There is always a legend of a hero — one who fights and dies in the name of freedom.
The word freedom does not seem to have a synonym, only forms of it: freedom of expression, freedom of worship, freedom of press and all other assumptions challenged by a myriad of possibilities.
Heroes are unparalleled men and women who are monuments of fierce fidelity, fighting against tyranny and oppression.
Caught in the conflicts of political struggles and ideology that move inexorably toward a confrontation with death. They never give up and to most of them, death is imminent.
The Fall of Bataan on April 9, 1942 is a ghost which continues to haunt the collective memories of those who became part of it and lived to tell their stories.
Accounts are loaded with true anecdotes and testimonials about the tragedy, which were gathered from interviews among survivors.
It is a debauchery yet unfettered, for it is a human miracle of spirit and mind which carries us today, on its 72nd anniversary. 90,000 USAFFE surrendered to a Death March from Mariveles, Bataan; to San Fernando, Pampanga; to Capas, Tarlac; and to Camp O’Donnell, where they became prisoners of war.
On April 8, at the Philippine Consulate, the Fil-Am community watched a semi-documentary of the Bataan Tragedy. It evoked mixed feelings of pain, gratitude and a deeper sense of patriotism.
In war, one can be right and yet beaten. Force can vanquish the spirit at a time when courage is not rewarded.
One of the curiosities about such event documentaries is that they elude art.
Yet, you see true eminence as it coalesces into a typical modernist narrative. Interviews gathered from hundreds of survivors hound the conscience of the Filipino.
They were soldiers, who would kill in the name of justice and freedom. But what justice, what freedom?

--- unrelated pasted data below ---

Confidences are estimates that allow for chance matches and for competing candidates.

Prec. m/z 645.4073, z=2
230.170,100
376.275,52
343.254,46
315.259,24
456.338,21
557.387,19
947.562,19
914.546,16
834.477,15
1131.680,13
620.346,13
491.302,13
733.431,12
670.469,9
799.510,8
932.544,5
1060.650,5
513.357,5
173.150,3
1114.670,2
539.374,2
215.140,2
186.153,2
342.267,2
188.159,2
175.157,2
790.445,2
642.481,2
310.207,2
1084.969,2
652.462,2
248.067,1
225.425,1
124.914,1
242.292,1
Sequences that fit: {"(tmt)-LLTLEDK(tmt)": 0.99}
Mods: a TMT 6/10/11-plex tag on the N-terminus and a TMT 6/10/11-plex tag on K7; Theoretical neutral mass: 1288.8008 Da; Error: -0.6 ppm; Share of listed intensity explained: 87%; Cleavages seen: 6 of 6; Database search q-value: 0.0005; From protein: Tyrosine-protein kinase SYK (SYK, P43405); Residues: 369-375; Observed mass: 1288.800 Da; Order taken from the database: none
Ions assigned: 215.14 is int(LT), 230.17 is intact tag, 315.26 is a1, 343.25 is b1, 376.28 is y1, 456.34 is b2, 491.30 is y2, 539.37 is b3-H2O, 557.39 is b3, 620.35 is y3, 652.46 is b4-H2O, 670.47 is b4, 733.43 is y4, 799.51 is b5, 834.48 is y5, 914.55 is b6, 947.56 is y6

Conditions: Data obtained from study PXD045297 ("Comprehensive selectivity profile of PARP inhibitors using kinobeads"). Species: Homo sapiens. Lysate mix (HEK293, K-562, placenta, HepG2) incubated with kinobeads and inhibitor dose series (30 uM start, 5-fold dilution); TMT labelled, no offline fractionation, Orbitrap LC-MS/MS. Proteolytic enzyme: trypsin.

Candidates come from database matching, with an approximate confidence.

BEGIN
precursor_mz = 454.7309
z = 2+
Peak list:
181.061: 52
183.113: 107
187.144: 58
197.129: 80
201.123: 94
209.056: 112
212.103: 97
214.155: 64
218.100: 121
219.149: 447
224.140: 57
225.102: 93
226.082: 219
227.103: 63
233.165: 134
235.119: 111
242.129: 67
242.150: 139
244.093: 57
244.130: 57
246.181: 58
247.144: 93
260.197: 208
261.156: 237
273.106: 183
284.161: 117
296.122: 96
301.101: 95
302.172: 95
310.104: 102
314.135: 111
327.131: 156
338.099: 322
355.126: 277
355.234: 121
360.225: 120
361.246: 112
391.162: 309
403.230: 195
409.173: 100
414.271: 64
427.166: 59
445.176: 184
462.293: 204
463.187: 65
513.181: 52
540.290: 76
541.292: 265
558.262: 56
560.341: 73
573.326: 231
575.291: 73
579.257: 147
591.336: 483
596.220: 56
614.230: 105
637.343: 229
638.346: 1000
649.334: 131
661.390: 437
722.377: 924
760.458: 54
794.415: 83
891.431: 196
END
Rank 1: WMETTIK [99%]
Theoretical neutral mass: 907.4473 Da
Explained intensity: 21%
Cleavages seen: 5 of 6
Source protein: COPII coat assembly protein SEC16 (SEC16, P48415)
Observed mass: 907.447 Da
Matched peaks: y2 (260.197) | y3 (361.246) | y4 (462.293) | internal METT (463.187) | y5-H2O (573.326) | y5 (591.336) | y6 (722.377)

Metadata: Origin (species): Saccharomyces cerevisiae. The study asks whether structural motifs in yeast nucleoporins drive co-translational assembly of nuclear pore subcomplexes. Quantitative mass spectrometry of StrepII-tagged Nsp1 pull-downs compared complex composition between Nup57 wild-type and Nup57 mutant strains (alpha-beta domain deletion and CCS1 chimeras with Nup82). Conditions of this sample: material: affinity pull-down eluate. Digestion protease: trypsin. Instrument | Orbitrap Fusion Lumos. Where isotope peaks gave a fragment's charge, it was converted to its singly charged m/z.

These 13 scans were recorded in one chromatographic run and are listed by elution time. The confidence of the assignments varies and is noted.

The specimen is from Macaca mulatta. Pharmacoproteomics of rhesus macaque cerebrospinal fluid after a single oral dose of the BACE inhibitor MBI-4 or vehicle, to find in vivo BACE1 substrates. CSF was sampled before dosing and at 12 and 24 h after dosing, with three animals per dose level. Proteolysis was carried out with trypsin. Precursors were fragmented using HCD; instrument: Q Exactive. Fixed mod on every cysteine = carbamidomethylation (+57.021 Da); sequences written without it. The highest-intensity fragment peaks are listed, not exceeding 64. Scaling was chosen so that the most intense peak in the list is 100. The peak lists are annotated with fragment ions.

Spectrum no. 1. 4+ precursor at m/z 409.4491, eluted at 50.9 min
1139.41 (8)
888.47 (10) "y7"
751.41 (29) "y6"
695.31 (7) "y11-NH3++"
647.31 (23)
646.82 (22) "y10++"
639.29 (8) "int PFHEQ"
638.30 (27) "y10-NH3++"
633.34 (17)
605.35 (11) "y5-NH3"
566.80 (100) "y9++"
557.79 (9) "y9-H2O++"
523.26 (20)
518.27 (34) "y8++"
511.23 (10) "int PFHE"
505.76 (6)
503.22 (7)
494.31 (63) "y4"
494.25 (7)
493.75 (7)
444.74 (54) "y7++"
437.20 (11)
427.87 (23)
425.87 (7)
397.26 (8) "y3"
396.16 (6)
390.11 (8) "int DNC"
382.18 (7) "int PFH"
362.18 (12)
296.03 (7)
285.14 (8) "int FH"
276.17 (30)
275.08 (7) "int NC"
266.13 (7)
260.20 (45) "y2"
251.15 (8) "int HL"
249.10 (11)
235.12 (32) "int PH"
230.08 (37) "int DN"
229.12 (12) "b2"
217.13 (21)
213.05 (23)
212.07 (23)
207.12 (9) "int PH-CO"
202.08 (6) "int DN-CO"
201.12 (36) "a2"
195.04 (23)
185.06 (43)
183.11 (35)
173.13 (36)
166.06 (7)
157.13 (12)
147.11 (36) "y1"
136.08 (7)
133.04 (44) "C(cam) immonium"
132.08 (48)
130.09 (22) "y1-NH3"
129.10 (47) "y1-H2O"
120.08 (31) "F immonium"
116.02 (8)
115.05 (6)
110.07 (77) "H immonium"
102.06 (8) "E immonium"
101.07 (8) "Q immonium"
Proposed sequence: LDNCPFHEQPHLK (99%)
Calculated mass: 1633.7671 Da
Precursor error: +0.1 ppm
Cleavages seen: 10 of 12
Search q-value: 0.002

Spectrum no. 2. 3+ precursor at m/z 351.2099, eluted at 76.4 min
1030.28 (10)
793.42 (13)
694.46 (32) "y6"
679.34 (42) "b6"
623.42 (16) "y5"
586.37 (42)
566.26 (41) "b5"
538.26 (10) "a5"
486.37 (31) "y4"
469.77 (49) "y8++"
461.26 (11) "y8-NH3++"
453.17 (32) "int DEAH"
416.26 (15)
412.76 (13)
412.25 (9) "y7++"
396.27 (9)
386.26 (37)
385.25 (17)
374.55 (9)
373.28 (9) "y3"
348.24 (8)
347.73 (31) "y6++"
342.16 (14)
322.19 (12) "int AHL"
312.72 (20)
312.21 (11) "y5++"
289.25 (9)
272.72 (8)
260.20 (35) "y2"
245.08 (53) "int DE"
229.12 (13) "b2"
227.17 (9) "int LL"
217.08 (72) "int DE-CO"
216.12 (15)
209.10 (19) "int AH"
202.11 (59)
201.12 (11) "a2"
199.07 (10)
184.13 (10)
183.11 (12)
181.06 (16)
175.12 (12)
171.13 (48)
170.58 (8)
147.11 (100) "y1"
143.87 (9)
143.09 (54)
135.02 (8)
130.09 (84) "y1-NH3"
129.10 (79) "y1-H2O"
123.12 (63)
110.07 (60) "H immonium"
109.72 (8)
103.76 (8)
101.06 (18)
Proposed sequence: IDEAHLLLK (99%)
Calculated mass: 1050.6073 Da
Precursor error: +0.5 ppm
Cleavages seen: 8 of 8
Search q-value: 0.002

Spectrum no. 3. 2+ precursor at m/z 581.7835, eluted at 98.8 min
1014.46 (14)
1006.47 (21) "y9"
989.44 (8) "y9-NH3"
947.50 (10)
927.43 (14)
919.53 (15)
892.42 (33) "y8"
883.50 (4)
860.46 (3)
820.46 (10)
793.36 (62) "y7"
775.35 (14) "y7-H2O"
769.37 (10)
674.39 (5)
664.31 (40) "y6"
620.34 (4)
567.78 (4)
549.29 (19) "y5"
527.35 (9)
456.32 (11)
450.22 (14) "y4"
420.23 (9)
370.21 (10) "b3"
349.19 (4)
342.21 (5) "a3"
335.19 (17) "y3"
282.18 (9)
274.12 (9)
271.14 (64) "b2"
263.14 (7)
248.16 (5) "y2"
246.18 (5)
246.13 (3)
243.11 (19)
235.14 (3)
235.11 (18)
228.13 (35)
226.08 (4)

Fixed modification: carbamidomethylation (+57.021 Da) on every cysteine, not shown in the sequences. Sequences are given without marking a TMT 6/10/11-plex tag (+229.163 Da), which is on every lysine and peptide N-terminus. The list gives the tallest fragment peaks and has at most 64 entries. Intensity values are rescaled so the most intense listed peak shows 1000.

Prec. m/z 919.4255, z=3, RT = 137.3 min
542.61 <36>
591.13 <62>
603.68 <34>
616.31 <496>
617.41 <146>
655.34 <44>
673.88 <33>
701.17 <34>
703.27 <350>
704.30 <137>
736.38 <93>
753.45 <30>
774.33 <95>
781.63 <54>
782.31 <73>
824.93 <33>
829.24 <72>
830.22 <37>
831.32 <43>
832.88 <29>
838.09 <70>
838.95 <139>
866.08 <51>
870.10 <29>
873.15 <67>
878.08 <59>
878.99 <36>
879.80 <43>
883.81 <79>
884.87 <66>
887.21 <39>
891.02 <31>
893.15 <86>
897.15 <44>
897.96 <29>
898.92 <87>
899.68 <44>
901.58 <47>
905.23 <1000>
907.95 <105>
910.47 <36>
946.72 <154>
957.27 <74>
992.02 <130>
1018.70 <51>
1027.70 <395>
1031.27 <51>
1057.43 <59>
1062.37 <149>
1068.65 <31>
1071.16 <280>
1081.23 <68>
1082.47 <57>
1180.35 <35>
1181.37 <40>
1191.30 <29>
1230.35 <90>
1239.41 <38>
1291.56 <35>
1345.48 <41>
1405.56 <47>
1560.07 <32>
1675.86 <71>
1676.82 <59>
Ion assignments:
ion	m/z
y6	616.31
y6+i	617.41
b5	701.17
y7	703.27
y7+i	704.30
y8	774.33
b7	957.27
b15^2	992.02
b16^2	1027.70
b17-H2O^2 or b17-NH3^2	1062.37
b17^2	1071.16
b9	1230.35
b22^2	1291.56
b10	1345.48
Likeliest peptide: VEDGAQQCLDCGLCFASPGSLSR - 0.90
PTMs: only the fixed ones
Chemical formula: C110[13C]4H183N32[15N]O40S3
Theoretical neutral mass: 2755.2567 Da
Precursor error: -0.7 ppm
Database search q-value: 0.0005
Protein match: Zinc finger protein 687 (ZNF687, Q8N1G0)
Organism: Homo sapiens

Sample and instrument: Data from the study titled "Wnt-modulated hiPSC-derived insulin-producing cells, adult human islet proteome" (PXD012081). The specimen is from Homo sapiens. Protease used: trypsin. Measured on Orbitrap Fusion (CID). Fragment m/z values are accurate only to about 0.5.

Bleeding, limping and crying they didn’t know where to hide. They were surrounded by filth and disease.
Along the long Death March were corpses — some were shapeless, all were decomposing.
The captors were indescribably cruel.
The hero goes through a period, where he is completely by himself, exposed to an irresistible temptation to surrender, everything conspires against him. He fights alone for freedom, never giving up — only to be killed by colonizers and their cohorts.
The story of the Fall of Bataan is about the Filipino’s sense of self at a particular time.
It rallies everyone’s spirit for unity, strength and sacrifice in the fight for freedom, with only a good conscience as reward.
Part of a continuum between generations is keeping important values.
We want to pass on to our children and others growing up in a world that being Filipino carries responsibilities.
The freedom we cherish (yet sometimes take for granted) our diversity of heritage and experiences that strengthen us are gifts from our heroes.
As our nation celebrates the 72nd anniversary of the Fall of Bataan, let us remember that they gave us their best. Now, it is our turn.